IV. Toward an Ethics and Etiquette for Electronic Mail

People have had about 50,000 years’ experience in the use of speech and gestures, 5,000 years’ experience in writing, and about 100 years’ use of the telephone. This cultural history should not be taken lightly; the entire fabric of our society has been shaped in significant part by cultural accommodations to our means of communicating.

As individuals of the species, living within a particular culture, we have a particular messaging history: From birth, we learn speaking roles and rules from conversations. By age 4 or 5, some basic telephone habits are learned (such as: “Say something when you pick up the receiver after it rings — don’t just stand there silently”). By age 7, we are writing nontrivial messages. The average adult has accumulated hundreds — perhaps thousands — of rules of behavior regarding telephone and written ethics and etiquette, from practical experiences with these tools since those early years.

We have tried to indicate that electronic mail is different. Part of what we mean by that is that the old telephone or letter-writing rules of behavior do not automatically transfer over to this medium and work. You don’t write business letters as electronic messages; messages are usually more informal. And yet electronic messages are not printed telephone conversations either. What we find is that the medium is different enough, and the average user’s experience has been short enough, that problems arise. Meanings are misunderstood. Tempers flare and cause ill-conceived responses to be written. Many recipients’ time is wasted reading content-free or irrelevant messages.

What we need is a new set of rules: how to be a constructive, courteous sender and receiver of electronic messages. We certainly do not have this set of rules, all tied up in a tidy package. We do, however, feel it is important to hasten the cultural evolution toward this goal. What follows, then, is a discussion of some of the important guidelines we’ve observed from experience. They are discussed in separate sections for Sending, Receiving, Responding, and Leading an Electronic Interest Group.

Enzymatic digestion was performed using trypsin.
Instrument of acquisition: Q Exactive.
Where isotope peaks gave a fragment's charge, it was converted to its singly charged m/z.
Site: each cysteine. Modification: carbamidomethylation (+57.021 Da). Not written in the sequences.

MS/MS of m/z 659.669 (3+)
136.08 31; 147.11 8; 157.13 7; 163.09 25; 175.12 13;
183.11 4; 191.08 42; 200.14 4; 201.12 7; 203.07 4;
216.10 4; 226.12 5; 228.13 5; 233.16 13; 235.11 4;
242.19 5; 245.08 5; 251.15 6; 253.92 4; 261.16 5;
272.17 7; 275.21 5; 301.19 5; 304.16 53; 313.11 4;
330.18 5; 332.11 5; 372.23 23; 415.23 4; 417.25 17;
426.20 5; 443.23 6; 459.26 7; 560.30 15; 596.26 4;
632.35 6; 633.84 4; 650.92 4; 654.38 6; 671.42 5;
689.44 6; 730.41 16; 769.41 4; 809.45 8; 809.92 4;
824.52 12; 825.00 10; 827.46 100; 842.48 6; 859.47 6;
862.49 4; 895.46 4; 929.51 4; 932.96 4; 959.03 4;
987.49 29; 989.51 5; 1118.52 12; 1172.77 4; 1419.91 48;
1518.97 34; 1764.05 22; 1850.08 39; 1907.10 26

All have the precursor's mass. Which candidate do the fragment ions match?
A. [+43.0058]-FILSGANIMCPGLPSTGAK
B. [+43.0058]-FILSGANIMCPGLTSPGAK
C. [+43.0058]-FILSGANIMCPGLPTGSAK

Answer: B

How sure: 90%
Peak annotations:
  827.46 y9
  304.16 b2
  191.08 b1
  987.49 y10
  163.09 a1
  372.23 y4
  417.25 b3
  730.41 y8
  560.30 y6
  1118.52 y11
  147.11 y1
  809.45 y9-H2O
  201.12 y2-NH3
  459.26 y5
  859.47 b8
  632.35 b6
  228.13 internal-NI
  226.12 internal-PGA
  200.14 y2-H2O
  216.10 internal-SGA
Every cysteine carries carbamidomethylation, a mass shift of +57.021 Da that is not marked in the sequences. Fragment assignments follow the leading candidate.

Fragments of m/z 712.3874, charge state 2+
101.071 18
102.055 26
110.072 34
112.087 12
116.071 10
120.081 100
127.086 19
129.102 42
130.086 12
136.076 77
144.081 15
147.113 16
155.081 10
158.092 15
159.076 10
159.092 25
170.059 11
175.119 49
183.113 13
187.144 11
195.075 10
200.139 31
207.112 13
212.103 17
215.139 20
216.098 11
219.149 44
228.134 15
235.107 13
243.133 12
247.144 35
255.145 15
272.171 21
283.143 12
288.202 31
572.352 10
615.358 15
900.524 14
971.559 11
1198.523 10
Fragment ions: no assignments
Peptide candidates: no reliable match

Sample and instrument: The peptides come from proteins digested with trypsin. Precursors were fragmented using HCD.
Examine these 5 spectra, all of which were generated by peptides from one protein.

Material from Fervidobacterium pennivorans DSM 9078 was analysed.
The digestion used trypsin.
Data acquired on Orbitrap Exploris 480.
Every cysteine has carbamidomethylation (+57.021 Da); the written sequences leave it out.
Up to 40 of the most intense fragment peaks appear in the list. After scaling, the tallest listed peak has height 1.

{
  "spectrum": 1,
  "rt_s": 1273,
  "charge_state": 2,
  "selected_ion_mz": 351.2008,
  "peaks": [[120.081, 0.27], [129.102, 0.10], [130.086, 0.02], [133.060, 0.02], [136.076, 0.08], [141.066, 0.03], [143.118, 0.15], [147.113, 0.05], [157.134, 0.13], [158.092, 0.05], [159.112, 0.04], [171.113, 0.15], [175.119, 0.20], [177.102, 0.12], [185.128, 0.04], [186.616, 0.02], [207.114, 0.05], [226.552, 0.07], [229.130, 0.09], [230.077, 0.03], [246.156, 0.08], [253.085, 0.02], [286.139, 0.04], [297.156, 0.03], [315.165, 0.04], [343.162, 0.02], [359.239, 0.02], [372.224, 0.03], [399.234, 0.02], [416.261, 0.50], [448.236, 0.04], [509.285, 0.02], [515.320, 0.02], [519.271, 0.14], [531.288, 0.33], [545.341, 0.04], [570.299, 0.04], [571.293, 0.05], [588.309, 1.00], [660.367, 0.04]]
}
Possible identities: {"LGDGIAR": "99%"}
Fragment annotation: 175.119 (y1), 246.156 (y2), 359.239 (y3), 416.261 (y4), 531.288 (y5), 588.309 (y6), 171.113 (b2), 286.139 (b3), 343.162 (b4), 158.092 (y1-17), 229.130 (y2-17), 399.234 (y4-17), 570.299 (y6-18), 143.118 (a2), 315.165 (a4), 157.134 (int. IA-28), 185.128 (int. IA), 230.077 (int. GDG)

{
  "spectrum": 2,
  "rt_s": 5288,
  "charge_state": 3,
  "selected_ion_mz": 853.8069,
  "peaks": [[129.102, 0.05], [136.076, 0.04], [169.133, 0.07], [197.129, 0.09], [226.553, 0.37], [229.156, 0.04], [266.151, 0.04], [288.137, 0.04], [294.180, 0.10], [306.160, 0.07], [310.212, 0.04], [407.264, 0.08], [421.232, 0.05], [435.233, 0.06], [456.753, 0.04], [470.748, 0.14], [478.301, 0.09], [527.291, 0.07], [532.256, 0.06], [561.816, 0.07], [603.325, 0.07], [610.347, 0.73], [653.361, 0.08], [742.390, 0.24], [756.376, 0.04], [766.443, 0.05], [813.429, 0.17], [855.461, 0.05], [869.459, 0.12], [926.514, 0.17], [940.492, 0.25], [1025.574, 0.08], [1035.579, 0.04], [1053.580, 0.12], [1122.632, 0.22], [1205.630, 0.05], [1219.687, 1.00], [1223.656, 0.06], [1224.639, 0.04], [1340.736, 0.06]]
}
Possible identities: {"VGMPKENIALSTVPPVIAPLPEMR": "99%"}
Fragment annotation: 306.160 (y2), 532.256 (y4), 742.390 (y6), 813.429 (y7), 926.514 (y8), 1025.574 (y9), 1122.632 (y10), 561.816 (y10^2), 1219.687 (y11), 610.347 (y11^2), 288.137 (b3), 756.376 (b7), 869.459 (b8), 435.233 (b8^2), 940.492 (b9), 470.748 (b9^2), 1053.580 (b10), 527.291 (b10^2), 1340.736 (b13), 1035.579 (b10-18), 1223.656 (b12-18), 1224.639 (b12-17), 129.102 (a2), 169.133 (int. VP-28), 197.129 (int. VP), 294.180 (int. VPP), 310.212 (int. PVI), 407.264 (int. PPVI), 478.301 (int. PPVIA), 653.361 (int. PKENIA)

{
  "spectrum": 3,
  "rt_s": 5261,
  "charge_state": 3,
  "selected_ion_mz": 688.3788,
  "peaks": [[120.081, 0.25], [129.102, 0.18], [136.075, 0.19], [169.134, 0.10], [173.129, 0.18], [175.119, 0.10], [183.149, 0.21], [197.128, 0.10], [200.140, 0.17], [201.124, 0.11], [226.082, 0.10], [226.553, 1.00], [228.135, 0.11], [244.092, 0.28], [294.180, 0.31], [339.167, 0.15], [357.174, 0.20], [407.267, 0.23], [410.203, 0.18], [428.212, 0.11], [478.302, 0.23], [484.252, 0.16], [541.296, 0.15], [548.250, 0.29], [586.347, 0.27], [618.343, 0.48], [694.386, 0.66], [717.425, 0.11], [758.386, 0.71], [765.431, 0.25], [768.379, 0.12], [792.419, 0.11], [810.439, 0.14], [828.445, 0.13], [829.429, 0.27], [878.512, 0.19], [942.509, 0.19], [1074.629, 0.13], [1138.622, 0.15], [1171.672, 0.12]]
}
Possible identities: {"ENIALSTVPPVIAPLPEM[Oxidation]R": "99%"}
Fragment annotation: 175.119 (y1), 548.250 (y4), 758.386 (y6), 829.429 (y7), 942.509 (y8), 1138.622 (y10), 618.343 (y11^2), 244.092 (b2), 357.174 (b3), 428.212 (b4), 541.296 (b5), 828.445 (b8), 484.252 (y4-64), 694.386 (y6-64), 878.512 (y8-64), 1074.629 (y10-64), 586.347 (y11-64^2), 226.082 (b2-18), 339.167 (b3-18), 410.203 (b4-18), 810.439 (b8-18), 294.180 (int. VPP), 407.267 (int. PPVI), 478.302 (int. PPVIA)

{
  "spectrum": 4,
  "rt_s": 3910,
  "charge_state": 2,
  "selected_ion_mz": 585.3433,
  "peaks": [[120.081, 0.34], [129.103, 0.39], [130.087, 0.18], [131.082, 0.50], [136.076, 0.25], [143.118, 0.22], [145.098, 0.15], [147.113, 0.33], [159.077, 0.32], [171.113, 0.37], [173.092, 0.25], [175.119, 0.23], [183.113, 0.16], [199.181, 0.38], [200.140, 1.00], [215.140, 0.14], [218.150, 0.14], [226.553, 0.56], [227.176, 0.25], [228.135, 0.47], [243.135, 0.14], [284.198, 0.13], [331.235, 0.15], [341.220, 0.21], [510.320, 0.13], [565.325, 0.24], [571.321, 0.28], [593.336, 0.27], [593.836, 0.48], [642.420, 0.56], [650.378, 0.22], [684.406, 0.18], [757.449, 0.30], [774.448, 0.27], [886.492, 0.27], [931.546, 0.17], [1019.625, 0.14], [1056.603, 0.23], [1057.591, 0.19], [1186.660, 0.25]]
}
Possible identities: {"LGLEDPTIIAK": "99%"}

There is some overlap in these categories, but they provide structure to this complex topic. Within these categories, we highlight the issues related to the emotional impact of electronic messages, since the immediacy of the medium, and yet the remoteness of the participants, leads to some unique problems in this regard.

Sending Messages

Create single-subject messages whenever possible

You may have three separate things to tell your intended recipient. We argue that three short separate messages are better than one. Some reasons:

  • Each of the messages can be filed, retrieved, and forwarded separately by the recipient (and sender), depending on the content.
  • Subject lines in each message can be descriptive of the contents of each message, allowing more meaningful scanning of header listings of the messages in one’s inbox.
  • Replies can be tailored to specific messages, so that the reply’s subject line accurately reflects the content that’s being replied to. Also, others can be copied on the responses that apply to them, without being burdened by the parts that do not.